Tools for the Job

Painting Checklist: The Tools to Use

Tools for the Job

Want to freshen up a room or add some new color to a tired space? Every year, millions of homeowners redecorate their space by adding a fresh coat of paint. While professional painters are always in demand, painting is still the most common DIY project. It’s easy to achieve professional results that will freshen up your mood as well as your room!

Research shows a difficult part of painting is getting started, and before you can begin, you need to get all the tools for the job. Selecting a new shade for your abode will be the hardest part, but paint manufacturers have lots of inspiring photography and color ideas. Lets focus on the tools needed to make sure the final results are just as attractive as the paint color.

  • Drop cloths and plastic sheeting – To avoid drips on the floor and spots on the furniture. Some plastic sheeting even comes with adhesive strips to quickly and easily secure to walls and floors.
  • Screwdriver – For the best paint job, don’t paint around switch plates, doorknobs and window latches. Remove them.
  • Drywall patch and sandpaper – No amount of paint will cover holes and cracks in walls. Take time now to patch holes with drywall compound and sand them out to ensure a clean, smooth surface.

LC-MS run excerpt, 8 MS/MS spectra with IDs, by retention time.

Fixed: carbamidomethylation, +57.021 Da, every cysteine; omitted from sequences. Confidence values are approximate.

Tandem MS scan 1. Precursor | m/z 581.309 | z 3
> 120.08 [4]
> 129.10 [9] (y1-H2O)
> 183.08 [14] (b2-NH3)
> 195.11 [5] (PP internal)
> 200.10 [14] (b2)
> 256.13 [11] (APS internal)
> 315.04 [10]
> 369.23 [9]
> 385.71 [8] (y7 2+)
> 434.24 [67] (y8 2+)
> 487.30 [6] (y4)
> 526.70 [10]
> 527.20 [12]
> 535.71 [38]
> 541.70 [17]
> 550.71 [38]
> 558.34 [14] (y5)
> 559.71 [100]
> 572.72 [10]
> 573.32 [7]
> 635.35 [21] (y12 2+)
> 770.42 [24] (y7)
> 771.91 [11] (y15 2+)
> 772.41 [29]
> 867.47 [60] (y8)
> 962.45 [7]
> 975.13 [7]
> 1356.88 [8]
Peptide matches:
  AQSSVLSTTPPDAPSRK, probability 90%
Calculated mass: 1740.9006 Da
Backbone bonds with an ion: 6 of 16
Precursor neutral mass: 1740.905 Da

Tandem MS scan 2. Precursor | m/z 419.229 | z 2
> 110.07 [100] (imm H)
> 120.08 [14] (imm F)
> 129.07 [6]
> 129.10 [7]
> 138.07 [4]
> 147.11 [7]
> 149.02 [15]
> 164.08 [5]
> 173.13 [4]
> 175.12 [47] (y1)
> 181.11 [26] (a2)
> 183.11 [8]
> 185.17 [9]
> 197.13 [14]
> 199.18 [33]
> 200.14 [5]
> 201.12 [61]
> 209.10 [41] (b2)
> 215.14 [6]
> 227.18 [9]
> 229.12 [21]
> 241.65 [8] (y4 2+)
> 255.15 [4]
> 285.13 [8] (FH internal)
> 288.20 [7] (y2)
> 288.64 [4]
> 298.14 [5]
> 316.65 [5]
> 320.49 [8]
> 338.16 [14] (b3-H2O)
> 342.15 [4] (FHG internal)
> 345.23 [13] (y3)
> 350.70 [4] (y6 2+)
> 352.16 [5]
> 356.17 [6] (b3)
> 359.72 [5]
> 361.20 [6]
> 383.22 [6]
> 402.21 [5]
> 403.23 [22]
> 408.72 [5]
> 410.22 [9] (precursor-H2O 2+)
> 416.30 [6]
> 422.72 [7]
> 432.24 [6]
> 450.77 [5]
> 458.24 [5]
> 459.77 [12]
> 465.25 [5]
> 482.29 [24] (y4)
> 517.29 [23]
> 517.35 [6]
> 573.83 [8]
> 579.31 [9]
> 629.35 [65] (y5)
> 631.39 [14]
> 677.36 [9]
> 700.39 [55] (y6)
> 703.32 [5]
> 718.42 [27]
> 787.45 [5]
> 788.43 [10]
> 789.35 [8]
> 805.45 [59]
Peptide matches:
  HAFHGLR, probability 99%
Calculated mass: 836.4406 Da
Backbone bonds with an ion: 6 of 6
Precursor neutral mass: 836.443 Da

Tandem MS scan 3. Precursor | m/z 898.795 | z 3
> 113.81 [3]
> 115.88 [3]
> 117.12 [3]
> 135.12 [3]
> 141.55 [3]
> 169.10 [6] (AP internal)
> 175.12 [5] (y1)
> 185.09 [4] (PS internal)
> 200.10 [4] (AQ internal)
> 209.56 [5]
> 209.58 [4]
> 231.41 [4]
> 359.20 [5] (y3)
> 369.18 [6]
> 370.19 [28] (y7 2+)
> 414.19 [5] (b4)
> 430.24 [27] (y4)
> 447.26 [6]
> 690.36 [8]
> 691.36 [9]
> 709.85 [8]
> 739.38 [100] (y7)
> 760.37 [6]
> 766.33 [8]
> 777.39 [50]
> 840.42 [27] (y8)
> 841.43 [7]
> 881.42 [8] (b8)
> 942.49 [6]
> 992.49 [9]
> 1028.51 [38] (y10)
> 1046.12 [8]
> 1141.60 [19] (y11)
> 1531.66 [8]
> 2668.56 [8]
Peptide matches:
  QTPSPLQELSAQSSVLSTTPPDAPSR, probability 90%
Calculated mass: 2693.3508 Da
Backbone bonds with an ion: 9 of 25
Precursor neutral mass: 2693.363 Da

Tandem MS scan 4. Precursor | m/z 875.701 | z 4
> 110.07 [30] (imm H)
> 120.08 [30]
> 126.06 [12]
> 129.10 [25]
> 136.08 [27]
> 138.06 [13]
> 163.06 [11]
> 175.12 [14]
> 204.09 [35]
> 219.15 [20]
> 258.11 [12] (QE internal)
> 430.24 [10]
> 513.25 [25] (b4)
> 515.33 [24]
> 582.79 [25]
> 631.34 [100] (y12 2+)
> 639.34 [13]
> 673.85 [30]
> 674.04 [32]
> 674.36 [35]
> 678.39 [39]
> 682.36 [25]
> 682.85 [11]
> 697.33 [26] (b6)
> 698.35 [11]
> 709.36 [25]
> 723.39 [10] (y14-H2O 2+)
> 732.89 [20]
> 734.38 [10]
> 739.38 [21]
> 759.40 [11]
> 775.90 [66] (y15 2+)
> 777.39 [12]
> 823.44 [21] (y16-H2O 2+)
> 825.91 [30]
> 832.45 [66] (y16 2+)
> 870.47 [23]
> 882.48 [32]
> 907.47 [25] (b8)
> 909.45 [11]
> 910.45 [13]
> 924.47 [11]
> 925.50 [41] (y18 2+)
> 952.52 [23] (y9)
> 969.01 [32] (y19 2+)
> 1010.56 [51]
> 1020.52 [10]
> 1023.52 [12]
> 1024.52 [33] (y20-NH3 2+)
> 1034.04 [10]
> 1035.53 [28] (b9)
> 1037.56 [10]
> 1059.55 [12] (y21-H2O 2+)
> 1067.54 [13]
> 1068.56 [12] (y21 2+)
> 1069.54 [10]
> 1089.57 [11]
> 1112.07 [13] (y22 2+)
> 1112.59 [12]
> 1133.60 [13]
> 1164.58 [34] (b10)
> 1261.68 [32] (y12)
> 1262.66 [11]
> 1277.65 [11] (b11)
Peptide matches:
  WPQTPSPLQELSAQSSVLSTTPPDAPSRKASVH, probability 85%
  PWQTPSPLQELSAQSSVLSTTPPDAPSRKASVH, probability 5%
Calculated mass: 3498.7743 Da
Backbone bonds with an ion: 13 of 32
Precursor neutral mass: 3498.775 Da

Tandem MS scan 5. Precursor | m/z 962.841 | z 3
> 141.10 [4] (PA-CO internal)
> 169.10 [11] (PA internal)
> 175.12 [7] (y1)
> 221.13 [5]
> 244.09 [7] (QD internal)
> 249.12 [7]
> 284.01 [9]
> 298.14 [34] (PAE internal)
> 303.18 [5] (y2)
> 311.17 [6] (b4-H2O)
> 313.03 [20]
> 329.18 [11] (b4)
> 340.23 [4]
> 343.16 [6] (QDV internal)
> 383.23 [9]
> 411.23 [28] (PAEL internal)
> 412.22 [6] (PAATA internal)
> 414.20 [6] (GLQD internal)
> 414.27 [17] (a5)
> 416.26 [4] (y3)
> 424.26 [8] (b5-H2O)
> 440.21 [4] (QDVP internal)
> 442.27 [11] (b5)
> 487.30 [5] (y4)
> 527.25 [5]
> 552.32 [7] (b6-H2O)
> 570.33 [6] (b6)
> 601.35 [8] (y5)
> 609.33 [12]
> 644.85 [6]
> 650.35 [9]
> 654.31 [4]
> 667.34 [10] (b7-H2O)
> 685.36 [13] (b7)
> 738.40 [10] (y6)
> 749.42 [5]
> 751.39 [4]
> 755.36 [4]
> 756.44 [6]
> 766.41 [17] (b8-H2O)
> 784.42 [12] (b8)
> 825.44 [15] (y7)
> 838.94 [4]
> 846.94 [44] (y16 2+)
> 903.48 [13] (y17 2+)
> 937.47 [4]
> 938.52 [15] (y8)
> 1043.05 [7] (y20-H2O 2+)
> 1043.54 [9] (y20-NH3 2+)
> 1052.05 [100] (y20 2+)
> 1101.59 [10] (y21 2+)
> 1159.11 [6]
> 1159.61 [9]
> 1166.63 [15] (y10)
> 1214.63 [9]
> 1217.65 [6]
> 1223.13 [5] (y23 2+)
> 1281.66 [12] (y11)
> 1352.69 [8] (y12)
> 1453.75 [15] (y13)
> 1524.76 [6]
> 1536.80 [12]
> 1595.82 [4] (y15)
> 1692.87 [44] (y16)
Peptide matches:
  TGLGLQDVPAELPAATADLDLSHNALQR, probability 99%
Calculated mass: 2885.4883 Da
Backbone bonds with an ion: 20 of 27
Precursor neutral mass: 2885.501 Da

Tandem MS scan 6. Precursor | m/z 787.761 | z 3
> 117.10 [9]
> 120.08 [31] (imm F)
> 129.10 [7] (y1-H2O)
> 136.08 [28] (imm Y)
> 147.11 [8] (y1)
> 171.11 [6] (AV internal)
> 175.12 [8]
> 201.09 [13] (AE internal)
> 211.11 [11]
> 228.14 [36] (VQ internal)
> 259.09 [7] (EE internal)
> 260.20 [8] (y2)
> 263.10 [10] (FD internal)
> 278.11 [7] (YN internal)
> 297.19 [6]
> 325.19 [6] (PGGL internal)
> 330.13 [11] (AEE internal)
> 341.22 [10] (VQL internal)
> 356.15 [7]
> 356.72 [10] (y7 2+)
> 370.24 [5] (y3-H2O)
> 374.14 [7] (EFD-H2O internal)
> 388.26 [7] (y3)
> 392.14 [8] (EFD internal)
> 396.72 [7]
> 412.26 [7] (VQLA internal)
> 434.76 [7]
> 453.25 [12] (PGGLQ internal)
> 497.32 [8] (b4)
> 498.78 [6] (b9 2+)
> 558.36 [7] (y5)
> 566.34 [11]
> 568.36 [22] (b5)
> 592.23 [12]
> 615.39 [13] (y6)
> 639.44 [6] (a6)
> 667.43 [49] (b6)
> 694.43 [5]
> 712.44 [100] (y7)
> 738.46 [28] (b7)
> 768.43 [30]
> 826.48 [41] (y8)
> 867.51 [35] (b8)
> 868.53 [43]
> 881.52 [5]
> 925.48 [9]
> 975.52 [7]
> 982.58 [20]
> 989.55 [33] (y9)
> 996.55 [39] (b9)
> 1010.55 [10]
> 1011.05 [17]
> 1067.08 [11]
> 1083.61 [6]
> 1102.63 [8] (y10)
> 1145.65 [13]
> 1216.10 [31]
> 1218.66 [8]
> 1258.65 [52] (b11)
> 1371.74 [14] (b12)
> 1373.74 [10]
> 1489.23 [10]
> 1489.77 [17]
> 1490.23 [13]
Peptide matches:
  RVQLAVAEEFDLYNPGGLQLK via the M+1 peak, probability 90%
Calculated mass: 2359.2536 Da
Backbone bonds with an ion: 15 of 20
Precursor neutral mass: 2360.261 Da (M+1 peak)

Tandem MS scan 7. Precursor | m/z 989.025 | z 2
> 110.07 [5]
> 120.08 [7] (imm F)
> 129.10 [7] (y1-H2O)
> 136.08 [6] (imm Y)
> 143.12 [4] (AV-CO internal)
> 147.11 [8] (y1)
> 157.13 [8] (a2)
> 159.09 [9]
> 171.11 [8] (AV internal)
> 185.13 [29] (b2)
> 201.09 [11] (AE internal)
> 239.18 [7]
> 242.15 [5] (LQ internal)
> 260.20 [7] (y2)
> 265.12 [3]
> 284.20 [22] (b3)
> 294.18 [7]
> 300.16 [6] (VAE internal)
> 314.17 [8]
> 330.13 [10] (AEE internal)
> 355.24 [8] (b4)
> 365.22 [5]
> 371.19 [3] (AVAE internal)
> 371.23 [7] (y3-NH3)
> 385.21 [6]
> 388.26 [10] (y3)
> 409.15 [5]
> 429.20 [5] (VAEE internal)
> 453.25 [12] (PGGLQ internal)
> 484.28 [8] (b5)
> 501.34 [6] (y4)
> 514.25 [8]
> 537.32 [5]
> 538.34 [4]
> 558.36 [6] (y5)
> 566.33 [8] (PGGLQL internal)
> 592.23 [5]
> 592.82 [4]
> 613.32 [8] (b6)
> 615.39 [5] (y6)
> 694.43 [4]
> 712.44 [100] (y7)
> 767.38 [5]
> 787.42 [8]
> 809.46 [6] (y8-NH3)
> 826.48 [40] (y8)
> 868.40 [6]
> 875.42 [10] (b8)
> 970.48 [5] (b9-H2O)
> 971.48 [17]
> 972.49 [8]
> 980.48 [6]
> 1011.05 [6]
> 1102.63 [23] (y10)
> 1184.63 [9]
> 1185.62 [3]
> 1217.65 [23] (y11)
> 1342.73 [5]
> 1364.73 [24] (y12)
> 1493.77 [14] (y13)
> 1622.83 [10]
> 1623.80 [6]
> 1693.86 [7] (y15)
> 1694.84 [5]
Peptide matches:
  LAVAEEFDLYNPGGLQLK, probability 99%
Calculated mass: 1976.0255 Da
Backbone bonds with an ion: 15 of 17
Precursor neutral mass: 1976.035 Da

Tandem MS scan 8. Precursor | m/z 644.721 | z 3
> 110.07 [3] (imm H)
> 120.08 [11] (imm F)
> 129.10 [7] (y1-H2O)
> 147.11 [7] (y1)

• Bucket and sponge – Surface preparation is key for professional results. Clean walls and other surfaces to ensure great looking results. Use water with a mild detergent and spend extra time around air returns/intakes and anywhere that is touched often.
  • Painting tape – A long-held secret of professional painters, painting tapes make painting projects easier and ensure professional results such as razor straight lines and few or no touch-ups later. A great tape, like Painter's Mate Green® painter's tape, is made from premium paper and backed with a one-of-a-kind adhesive with the strength to create a tight seal, while still easy to remove when the painting is done.
  • Paint roller, tray and brush – The essential painting tools for an amateur or professional. Choose the right roller for the surface (drywall, stucco, etc.) and the job. Different types of paint (latex vs. oil) need a different roller. A quality brush applies paint smoothly and evenly. Better yet, choose one that’s comfortable, too. Whatever you do, don’t skimp on the brush. Use a one-to-two-inch, nylon/polyester, angled brush because they can be used with all coatings.
  • Extension handle for the roller – Not for every project, but perfect for ceilings and other high, hard-to-reach areas.